(Al) Bright and early

Dover 20-year-old graduates with degrees in psychobiology

By Mike Finney
Posted 5/21/23

DOVER — A knack for academia and a desire to learn has opened many doors for Angelica Malone.

Her most recent accomplishment, at age 20, came at Albright College in Reading, Pennsylvania, …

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(Al) Bright and early

Dover 20-year-old graduates with degrees in psychobiology


DOVER — A knack for academia and a desire to learn has opened many doors for Angelica Malone.

Her most recent accomplishment, at age 20, came at Albright College in Reading, Pennsylvania, where she graduated May 13 with a bachelor’s degree in psychobiology.

Prior to that, Early College High School at Delaware State University was an appropriately titled institution for her, as she finished her studies there at age 16, then attended Albright via the Warren L. Davis Scholarship — worth $135,740 over the course of four years.

She has always been ahead of her time, having started high school at just 12 years old.
Plus, she entered college with 44 credits already earned — making her a sophomore the moment she arrived.

“I did go to Albright for all four years actually because I had four years’ worth of scholarship,” she said. “So I just picked up extra minors, so I wouldn’t graduate early.”
Still, her higher education experience has been a blur.

“I guess the biggest lesson, the thing that I didn’t expect from college, was just the friends that I would make,” Ms. Malone said. “I thought that it would be basically the same as what I had been doing in high school since, at ECHS, I was already taking college classes.

“But it’s so different living there and stuff like that and sort of the community that you form, and that was just something that I never thought I was going to get.”

Sadly, back in 2020, that thought was reality for Ms. Malone and her fellow Albright students, when the COVID-19 outbreak sent the collegians home.

“It’s so crazy. It really feels shorter, and, with COVID and everything, I guess it kind of was,” she said. “I had to come home in the spring of my freshman year, and we had to come home for a while and do it all virtually. We came back (to Albright) in the fall, but it was too early, and they ended up sending us back again. It was really weird.

“By the end, things kind of went back to normal.”

Despite all the distractions, though, Ms. Malone found a way to be a leader on campus.

She tutored peers in social science and humanities, and recently presented her honors thesis on “Modern Reality: Physiological Stress Response and Optical Illusion Perception After VR Schizophrenia and Anxiety Simulations.”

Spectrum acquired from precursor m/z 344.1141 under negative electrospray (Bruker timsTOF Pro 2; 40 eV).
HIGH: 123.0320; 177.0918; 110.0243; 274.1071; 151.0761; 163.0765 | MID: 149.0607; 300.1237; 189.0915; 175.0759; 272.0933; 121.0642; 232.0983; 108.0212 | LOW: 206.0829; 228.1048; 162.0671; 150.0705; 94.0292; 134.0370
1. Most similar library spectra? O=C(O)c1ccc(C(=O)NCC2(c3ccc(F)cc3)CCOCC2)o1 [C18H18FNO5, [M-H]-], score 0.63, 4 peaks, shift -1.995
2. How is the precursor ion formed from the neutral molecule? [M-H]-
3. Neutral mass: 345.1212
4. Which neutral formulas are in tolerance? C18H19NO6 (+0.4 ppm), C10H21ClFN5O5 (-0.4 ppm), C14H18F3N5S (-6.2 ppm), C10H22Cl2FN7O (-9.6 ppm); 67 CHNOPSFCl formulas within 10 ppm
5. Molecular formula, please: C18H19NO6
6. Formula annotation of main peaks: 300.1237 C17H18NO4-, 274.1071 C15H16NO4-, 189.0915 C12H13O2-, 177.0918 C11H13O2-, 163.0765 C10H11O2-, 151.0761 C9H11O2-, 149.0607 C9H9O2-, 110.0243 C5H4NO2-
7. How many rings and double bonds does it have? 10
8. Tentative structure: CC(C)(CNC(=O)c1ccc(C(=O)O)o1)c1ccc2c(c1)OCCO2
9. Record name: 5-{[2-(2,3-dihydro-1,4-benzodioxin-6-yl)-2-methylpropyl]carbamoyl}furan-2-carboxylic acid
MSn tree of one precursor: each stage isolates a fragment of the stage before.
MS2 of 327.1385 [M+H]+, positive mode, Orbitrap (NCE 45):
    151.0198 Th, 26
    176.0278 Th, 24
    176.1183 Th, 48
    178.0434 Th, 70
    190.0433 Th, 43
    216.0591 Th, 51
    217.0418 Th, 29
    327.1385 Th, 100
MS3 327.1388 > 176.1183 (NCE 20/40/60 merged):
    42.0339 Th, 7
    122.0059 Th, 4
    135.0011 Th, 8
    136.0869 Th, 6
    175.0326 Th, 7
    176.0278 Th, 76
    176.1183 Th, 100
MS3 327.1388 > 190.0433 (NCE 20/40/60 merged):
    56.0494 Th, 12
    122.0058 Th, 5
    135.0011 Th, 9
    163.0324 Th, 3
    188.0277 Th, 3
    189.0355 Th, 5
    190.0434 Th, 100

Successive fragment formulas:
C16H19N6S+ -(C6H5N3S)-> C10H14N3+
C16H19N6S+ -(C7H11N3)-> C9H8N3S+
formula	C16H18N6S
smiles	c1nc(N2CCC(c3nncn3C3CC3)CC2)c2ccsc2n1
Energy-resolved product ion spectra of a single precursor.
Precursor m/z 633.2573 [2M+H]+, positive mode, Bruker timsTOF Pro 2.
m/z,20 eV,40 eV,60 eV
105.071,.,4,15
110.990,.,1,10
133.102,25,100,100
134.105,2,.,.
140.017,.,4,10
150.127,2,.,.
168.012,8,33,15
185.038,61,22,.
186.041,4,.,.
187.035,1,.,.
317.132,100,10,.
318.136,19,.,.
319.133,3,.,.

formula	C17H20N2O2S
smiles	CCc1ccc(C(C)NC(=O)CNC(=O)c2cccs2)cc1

Additionally, Ms. Malone served as president of Albright’s Alternative Spring Break organization, which traveled to Costa Rica this year to take part in a service project with faculty mentors — installing murals on two grade schools.

After painting, they explored the country and met with Costa Rica’s indigenous Maleku tribe, learning about traditional herbal medicine, artistic practices and culture.

“Studies have shown that children learn best in bright, colorful and visually appealing environments, making this service project a great enhancement to their quality of education,” said Ms. Malone. “My passion in life is helping others everywhere.

“I majored in a study that combines both psychology and biology, with minors including public health, to be able to use a multidisciplinary approach to world issues in medicine, science, health and psychology.”

The graduate will return to her family’s Dover home Wednesday, to celebrate her younger sister’s birthday, but she will quickly be packing her bags again. In July, she will be moving to Allentown, Pennsylvania, as she prepares to apply to medical school and take her Medical College Admission Test.

“I’m going to be working as a behavioral health technician,” said Ms. Malone. “It’s just for a while. I just want to get some job experience, earn a little bit of money and have time to take my MCAT. My degree from Albright was psychobiology — which is like psych and bio as a double major but if you just kind of mixed it into one major — so it’s just like I took half psych classes, bio classes and then chem classes.”

She added, “My goal is to be a psychiatrist, so I thought that it was a good choice.”

One can credit Sabrina Malone, Angelica’s mother, for noticing her daughter’s gifts early on.

“We could kind of tell,” Sabrina told the Delaware State News in 2019. “It helped that she has older siblings. She could always keep up with them academically and intellectually.”

Angelica hopes to one day return to Delaware to make her mark professionally.

“I ultimately want to move to Delaware to work after med school,” she said. “You know, we don’t have really a lot of health care workers in Delaware.”
Looking back, she recalls that her journey all began with a trip to the Dover Mall years ago.

“It’s funny because the only reason I went to Early College High School was because they were recruiting in the Dover Mall, and they talked my older sister into it,” she said.

“So she had already been going there, so I was like, ‘Well, I guess I’ll go to the same school that she went to.’

“I never thought that it would end up having such a ripple effect of benefits as the years and years go on. I’d definitely recommend it.”

Staff writer Mike Finney can be reached at 302-741-8230 or mfinney@iniusa.org. Follow @MikeFinneyDSN on Twitter.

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